Taliaferro reveals the man behind the myth in his multifaceted complexity: extraordinarily gifted, self-effacing, charming, mischievous, and playful, a friend to rough frontier denizens and Hollywood stars alike. The author also explores Russell’s controversial partnership with his fiery young wife, Nancy, whose ambition and business savvy helped establish Russell as one of America’s most popular artists.

“The author shines as he captures the context of Russell’s life…. Taliaferro separates the facts from the fiction of past writers and gives us Charlie with all his foibles. This may well be the definitive biography of Charles M. Russell.”
Cowboys and Indians
“John Taliaferro … is a passionate and thorough researcher who lets old Charlie’s personality shine through. His biography is one of the most enlightening and engaging I’ve read in a good while.”
Judyth Rigler
San Antonio Express-News
“This meticulously researched biography … covers Russell’s entire life, refutes the myths and lies, and contributes new insights…. The good, the bad and the ugly are all here, without prejudice.”
Austin American-Statesman
Charles M. Russell is John Taliaferro’s wonderfully engaging biography of a self-effacing icon who merely considered himself lucky to be in the right place at the right time.”
Chicago Tribune
“Whatever Russell’s status in art history – detractors debunk his work for sentimentalism; enthusiasts value its evocative panoramas – his companionable character is seamlessly restored by Taliaferro.”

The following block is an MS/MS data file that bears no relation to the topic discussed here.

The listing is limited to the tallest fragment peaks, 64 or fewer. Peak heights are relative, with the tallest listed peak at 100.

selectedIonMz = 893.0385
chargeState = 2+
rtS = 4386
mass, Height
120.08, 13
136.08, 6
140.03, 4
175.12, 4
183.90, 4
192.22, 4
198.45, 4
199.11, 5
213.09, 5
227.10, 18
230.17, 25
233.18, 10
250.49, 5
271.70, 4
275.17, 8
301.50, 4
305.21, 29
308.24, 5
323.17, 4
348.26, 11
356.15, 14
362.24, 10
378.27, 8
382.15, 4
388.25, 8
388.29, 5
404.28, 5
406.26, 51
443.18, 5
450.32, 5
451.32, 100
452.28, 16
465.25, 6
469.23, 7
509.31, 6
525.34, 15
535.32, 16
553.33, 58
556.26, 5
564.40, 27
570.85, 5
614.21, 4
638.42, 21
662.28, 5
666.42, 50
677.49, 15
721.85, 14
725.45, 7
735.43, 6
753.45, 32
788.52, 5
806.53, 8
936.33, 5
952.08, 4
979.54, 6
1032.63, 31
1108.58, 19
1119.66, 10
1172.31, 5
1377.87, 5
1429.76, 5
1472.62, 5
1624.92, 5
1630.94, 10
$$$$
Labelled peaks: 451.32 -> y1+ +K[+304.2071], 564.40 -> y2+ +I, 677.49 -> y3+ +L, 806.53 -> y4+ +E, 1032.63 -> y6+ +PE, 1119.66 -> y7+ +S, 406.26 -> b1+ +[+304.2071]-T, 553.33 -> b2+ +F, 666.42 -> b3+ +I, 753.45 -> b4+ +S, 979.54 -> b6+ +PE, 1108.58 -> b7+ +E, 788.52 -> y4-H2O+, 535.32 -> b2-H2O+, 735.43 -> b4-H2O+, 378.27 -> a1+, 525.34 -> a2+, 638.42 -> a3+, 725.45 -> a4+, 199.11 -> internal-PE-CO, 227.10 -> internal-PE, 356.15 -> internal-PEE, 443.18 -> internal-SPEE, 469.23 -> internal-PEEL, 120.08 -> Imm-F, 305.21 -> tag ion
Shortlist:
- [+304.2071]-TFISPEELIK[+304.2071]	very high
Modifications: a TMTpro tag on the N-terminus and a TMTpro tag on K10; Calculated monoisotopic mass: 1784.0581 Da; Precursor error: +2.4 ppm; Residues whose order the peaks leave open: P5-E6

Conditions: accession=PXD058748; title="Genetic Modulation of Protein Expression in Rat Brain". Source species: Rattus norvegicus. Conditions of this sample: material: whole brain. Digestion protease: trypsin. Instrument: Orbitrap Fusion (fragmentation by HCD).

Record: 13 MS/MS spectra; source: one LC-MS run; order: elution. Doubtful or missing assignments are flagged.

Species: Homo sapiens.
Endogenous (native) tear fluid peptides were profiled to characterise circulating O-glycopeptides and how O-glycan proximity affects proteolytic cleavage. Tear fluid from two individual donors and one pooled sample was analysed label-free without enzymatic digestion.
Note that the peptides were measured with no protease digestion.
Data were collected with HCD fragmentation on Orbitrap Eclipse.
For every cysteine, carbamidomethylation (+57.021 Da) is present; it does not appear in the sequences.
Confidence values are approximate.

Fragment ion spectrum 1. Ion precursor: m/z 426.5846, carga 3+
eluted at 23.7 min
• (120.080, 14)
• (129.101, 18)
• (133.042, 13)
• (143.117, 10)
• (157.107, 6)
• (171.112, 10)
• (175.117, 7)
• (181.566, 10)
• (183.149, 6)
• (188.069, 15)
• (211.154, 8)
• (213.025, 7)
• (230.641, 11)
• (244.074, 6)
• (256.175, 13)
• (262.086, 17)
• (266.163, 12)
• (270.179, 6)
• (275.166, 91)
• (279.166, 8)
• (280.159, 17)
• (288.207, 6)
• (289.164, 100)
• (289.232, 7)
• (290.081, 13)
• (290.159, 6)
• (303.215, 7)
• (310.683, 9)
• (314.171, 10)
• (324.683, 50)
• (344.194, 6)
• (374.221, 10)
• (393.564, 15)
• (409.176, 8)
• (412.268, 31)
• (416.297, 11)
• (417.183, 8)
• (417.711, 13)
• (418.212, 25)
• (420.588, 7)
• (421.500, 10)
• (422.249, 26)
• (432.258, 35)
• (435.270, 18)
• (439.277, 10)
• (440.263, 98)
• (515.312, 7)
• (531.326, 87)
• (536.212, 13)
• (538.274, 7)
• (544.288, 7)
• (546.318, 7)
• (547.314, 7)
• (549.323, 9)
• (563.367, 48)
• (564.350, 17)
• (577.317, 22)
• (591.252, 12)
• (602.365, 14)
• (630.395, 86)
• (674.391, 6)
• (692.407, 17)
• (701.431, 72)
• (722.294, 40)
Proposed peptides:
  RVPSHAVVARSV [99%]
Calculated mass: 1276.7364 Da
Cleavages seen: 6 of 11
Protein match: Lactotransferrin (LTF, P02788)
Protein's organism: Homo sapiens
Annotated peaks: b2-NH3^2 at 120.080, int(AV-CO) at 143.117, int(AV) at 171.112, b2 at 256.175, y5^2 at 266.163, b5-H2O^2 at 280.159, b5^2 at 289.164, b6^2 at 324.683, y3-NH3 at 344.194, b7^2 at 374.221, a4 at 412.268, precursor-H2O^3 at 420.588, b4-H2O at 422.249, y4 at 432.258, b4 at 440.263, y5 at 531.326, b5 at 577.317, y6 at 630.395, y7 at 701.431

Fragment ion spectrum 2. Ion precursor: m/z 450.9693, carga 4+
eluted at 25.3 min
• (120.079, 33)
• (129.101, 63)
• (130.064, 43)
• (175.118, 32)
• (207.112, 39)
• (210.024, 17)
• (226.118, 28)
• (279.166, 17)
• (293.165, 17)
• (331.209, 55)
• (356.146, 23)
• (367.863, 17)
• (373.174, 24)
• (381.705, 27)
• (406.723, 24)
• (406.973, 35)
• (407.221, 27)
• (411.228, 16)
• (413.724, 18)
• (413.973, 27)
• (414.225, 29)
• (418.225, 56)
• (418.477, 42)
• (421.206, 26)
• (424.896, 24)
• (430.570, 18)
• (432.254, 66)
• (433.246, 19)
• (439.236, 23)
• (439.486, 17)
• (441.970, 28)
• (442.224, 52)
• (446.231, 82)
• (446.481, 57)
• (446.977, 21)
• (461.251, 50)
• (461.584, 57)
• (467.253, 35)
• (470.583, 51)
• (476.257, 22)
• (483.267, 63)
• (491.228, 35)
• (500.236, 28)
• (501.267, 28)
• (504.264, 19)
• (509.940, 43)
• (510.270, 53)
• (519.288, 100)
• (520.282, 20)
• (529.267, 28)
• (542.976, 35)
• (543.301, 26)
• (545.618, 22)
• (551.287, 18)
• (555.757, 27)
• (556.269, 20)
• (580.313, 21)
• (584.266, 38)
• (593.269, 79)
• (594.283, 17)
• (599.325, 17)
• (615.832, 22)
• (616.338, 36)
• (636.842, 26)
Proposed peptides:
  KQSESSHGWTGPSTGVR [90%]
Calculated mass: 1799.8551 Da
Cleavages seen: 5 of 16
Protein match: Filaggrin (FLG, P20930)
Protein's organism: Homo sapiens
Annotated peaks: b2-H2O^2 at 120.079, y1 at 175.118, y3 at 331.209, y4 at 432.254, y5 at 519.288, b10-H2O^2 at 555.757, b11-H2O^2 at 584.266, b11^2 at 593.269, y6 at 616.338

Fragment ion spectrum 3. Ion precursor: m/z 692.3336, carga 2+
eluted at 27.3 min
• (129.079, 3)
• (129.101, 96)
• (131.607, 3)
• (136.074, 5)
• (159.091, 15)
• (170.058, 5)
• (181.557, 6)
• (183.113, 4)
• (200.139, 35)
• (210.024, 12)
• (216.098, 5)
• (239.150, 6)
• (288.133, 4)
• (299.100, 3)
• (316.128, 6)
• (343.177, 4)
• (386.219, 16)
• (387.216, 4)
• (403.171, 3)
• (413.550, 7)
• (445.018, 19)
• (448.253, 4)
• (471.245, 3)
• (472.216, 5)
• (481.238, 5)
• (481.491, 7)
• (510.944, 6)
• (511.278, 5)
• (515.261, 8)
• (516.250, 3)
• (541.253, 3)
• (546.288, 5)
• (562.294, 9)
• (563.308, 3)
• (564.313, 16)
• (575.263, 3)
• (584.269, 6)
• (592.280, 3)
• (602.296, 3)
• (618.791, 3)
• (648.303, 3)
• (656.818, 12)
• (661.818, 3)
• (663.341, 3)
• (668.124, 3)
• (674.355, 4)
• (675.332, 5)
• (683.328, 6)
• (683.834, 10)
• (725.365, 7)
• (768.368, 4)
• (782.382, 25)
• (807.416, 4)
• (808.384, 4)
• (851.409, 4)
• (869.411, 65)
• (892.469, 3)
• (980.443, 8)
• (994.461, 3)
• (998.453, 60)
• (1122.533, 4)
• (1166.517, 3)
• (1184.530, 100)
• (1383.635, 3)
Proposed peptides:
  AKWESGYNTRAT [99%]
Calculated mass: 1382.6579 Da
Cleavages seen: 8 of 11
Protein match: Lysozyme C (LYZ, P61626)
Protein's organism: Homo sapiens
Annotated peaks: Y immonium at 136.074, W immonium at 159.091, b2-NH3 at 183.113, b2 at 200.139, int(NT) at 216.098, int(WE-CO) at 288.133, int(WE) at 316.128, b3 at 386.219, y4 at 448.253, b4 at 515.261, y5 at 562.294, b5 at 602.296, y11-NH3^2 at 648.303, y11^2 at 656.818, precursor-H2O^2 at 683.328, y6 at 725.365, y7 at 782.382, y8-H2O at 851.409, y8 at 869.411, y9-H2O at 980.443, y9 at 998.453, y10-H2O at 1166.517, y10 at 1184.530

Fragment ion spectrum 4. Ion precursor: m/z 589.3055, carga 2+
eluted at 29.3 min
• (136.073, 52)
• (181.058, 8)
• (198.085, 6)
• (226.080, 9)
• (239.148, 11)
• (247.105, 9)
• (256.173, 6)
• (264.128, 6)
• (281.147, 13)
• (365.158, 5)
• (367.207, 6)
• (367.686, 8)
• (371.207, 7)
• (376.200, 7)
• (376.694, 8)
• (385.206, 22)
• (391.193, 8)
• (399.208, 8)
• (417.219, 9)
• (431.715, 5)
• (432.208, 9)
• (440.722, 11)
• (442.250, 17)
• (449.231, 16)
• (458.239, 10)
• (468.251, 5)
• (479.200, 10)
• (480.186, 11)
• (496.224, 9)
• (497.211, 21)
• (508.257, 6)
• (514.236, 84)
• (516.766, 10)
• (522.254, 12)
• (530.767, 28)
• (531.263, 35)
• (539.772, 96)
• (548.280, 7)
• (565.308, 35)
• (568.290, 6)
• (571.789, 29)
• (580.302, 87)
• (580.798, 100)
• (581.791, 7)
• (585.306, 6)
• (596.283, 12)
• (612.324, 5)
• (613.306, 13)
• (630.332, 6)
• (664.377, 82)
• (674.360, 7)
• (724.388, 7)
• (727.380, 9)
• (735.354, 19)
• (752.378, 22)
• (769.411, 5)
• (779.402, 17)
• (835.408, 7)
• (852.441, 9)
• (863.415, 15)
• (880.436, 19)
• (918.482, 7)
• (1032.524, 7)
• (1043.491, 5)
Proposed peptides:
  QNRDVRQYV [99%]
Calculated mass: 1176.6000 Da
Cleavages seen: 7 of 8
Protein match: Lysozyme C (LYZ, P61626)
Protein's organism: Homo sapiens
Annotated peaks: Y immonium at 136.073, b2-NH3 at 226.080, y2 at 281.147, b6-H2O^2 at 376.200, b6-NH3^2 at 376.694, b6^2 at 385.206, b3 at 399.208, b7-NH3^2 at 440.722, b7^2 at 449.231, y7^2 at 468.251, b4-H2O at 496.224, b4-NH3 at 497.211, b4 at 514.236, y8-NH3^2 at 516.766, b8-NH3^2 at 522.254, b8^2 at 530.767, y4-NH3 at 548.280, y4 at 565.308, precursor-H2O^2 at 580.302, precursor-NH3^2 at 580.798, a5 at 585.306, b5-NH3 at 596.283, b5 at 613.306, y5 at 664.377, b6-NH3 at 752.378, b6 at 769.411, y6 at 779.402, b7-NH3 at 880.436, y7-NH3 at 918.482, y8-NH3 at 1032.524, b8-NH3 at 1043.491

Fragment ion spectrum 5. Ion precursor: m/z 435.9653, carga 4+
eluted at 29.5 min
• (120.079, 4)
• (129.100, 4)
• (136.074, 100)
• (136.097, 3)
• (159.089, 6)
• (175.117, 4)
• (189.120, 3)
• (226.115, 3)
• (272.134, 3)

“Charlie Russell fans will savor this work, how it places a tangible heart and soul behind his paintings. The legend of Charlie Russell was not wanting in grandeur, just accuracy, and the new biography completes the job in full color.”
Big Sky Journal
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Great White Fathers

The Story of the Obsessive Quest to Create Mount Rushmore

Gutzon Borglum, the sculptor of Mount Rushmore National Memorial, hoped that ten thousand years from now, when archaeologists came upon the four sixty-foot presidential heads carved in the Black Hills of South Dakota, they would have a clear and graphic understanding of American civilization.

Borglum had an almost Ahab-like obsession with colossalism – a scale that matched his ego and the era. He learned how to be a celebrity from Auguste Rodin; how to be a political bully from Teddy Roosevelt. He ran with the Ku Klux Klan and mingled with the rich and famous from Wall Street to Washington. Mount Rushmore was to be his crowning achievement, the newest wonder of the world, the greatest piece of public art since Phidias carved the Parthenon.

Perhaps it is this very bombast that makes Mount Rushmore such an evocative and provocative masterpiece – inspiring and unsettling all at once. In Great White Fathers, author John Taliaferro chronicles the heroic struggle to shape the four faces of Rushmore, and then he shows us the warts, too. He reveals the astonishing backstory of America’s “Shrine of Democracy” – how the Black Hills were snatched from the Lakota Sioux; the grueling and perilous task of carving mammoth faces with dynamite and jackhammers while swinging from a five-hundred-foot cliff; the impact of auto tourism and crass commercialism on the land and lifestyles of the Great Plains.

Like so many episodes in the saga of the American West, what began as a personal dream had to be bailed out by the federal government, a compromise that nearly drove Gutzon Borglum over the brink. Nor in the end could Borglum control how his masterpiece would be received by future generations.